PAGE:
Yes, it is a more robust solution than simply requiring 2 acks or a majority quorum. If the ISR ever becomes empty, there is a significant risk that the next leader will not be the same as the previous one, likely resulting in data inconsistency.
Consider the following example sequence of events, given a cluster with 4 brokers, a replication factor of 4, and 2 required acks.
1. Brokers A and B die simultaneously and are removed from the initially complete ISR set of (A,B,C,D). If A and B were leaders for any partitions, leadership is transferred to C or D. Messages can still be received and consumed by C and D, since ISR = (C,D).
2. The other two surviving brokers C and D are both then shutdown. The entire cluster is offline, so ISR = ().
3. Next, brokers A and B are restarted. As the only available brokers, they are the only candidates to be elected leader for all partitions, and ISR now = (A,B). This is called an "unclean" election since A and B were previously evicted from the ISR. All messages replicated to A and B before their sudden deaths are available for consumption, and new messages can also be received.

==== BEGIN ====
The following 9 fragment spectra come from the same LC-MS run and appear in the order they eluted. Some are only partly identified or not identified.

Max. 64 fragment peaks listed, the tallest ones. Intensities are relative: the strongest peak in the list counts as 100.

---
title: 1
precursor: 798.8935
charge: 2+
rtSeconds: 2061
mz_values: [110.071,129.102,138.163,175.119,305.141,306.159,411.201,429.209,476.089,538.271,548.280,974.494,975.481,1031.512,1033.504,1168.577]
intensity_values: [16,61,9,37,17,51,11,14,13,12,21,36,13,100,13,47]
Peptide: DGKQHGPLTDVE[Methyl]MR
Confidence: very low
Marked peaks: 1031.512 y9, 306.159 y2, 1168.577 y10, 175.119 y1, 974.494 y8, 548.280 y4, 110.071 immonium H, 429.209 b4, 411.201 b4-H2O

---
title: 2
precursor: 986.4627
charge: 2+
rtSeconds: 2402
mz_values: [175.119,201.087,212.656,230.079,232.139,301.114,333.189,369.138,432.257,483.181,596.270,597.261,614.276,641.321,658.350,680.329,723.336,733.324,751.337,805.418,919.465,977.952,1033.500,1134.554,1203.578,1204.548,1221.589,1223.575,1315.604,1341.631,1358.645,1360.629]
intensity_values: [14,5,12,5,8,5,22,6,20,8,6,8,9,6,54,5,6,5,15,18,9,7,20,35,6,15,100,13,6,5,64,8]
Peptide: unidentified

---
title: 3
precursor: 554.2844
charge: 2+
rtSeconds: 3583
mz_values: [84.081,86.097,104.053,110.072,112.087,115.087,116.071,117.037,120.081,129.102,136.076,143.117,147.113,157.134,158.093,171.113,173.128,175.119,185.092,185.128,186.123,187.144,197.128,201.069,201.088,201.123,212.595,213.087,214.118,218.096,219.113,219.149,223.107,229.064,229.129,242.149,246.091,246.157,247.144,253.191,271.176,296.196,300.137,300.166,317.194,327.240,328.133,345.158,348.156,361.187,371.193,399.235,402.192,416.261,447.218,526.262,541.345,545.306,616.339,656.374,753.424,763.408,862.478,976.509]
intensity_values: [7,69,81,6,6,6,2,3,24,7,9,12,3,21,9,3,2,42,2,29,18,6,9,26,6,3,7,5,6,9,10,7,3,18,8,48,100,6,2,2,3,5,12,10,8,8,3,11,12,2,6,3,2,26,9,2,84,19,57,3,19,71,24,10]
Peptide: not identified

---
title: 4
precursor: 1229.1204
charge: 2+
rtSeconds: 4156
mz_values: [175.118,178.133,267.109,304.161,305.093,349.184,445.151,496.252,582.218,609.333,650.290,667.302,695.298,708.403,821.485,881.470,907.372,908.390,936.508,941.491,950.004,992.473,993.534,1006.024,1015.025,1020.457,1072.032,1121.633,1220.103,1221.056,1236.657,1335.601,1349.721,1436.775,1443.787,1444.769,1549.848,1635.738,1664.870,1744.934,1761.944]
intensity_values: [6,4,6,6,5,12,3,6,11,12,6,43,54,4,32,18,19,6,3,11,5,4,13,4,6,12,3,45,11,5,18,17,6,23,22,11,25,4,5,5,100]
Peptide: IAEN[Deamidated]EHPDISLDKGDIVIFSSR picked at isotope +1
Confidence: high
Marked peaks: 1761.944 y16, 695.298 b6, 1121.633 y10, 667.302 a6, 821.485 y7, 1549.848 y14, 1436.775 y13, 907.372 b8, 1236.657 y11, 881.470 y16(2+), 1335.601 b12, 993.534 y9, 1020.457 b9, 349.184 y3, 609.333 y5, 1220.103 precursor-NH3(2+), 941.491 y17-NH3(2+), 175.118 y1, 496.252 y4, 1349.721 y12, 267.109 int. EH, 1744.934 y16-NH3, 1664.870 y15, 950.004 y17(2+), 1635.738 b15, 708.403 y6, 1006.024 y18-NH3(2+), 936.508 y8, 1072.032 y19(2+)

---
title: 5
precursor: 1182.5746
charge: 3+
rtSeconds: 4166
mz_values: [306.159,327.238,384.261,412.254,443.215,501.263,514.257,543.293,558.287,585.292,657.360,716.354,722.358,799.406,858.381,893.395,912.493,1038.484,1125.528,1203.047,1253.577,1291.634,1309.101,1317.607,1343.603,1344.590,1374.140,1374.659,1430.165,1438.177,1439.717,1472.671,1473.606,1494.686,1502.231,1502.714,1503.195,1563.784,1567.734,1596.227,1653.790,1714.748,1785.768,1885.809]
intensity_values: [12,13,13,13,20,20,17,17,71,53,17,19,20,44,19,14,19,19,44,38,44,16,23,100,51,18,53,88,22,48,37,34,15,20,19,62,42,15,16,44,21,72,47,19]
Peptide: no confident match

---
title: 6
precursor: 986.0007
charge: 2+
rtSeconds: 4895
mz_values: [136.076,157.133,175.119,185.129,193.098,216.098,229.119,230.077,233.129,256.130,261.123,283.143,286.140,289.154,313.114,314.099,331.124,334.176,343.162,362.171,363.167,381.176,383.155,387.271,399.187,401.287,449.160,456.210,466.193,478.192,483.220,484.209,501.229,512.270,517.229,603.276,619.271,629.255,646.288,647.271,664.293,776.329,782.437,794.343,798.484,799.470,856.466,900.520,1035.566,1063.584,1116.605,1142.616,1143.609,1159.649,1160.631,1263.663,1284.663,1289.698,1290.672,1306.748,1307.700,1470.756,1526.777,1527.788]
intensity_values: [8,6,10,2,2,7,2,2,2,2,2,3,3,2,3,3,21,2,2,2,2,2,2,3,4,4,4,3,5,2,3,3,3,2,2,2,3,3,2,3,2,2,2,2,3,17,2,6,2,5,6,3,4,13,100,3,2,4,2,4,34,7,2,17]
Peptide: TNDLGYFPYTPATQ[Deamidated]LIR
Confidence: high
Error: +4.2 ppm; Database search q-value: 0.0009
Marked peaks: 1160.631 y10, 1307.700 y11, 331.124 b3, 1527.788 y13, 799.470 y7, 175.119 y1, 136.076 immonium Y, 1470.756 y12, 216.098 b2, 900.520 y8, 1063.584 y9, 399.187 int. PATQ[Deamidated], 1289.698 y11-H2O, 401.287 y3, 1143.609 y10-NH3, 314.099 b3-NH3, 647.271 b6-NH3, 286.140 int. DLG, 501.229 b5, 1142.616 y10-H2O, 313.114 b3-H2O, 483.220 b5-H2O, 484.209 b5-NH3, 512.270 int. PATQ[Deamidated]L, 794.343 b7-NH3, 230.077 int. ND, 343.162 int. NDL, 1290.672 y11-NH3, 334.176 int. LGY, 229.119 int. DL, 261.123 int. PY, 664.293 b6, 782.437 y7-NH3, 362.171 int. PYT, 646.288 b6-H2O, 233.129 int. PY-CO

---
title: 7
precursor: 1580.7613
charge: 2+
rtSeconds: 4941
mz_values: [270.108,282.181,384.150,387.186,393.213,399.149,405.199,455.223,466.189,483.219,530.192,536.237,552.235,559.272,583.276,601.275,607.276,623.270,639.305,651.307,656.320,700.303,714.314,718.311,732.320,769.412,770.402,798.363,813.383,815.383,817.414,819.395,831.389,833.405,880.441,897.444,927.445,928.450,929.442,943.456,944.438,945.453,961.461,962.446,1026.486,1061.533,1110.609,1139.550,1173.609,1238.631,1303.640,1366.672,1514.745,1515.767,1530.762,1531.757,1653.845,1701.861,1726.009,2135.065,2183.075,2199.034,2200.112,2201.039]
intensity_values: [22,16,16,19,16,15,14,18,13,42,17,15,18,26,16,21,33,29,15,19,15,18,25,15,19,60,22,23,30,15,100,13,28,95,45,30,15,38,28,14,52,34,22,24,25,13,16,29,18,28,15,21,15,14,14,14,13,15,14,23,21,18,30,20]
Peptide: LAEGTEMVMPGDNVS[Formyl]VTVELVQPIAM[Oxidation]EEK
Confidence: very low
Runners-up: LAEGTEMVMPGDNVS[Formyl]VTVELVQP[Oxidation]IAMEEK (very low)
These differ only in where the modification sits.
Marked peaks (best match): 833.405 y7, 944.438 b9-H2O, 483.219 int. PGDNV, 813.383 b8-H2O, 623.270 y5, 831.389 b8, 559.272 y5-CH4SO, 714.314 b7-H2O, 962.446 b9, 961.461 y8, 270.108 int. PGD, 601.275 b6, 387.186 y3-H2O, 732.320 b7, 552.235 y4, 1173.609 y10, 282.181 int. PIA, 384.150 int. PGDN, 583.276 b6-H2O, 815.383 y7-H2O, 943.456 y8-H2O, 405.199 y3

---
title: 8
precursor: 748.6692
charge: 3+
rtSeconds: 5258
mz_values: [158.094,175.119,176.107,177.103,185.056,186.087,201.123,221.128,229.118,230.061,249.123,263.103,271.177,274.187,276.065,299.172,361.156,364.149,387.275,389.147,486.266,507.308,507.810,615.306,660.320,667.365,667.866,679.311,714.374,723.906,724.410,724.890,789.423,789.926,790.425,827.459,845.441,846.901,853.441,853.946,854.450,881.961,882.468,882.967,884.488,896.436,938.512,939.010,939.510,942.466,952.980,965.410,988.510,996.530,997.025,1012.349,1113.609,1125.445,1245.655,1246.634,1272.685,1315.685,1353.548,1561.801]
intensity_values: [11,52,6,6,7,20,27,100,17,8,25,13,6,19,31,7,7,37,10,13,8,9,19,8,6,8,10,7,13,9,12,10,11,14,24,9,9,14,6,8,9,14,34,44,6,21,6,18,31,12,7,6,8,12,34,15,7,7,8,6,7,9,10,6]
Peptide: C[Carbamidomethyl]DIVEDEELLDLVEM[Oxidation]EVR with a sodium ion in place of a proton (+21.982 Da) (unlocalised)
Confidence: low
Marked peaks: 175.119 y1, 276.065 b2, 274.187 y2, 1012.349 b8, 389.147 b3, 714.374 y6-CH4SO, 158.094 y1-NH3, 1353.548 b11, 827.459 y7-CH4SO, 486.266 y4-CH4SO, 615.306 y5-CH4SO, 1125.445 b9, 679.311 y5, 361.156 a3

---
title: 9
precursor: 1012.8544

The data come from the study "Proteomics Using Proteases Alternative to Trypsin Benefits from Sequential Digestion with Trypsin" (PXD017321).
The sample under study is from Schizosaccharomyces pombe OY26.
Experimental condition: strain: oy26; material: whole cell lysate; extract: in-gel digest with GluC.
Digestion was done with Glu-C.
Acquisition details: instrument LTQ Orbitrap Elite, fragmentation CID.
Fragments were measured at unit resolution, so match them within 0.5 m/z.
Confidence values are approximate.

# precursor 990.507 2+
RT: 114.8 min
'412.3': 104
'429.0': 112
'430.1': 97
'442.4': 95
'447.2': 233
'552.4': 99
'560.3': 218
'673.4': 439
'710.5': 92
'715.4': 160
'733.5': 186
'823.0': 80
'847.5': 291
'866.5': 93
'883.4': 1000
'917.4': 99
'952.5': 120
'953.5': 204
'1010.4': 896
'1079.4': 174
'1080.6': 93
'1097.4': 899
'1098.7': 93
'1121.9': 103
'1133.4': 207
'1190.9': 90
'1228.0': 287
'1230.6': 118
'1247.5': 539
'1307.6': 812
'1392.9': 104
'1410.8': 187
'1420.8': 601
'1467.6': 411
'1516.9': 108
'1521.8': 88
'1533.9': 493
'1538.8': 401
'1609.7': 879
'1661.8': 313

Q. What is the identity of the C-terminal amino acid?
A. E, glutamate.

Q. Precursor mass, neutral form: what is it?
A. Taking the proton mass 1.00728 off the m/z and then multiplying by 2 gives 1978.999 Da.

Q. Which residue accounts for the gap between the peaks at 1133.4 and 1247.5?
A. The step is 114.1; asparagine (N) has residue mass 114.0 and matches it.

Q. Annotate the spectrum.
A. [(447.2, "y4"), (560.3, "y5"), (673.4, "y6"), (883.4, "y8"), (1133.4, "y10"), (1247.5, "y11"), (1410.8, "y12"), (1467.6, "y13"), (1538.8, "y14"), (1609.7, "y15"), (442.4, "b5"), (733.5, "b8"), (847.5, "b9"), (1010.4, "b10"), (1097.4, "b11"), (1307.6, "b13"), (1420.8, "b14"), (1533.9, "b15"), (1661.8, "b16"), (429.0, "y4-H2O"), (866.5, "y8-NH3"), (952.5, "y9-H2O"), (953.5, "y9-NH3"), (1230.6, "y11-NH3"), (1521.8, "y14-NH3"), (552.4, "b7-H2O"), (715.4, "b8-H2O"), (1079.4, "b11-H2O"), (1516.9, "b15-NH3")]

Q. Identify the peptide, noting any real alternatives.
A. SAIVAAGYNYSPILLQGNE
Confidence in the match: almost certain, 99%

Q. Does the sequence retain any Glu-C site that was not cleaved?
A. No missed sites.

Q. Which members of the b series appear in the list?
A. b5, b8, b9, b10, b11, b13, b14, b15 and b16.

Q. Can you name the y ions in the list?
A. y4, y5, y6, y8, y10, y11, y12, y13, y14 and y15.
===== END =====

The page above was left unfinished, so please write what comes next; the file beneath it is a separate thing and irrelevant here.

4. Finally, brokers C and D are restarted. Since A and B are now the leaders for everything, C and D must assume the role of follower replicas. When synchronizing the leader and follower logs, the messages which were received by C and D while they were still alive when A and B were dead can be lost by log file truncation if A or B now has a lower latest offset value. There can also potentially be different message data in the logs for the same offset values.
In this scenario, this enhancement would introduce the configurable option to prevent the unclean leader election of A and B on step 3 above, so that the data remains consistent. However, the tradeoff to ensuring consistency is that the topics in this cluster would be unavailable to produce to or consume from until either C or D is revived.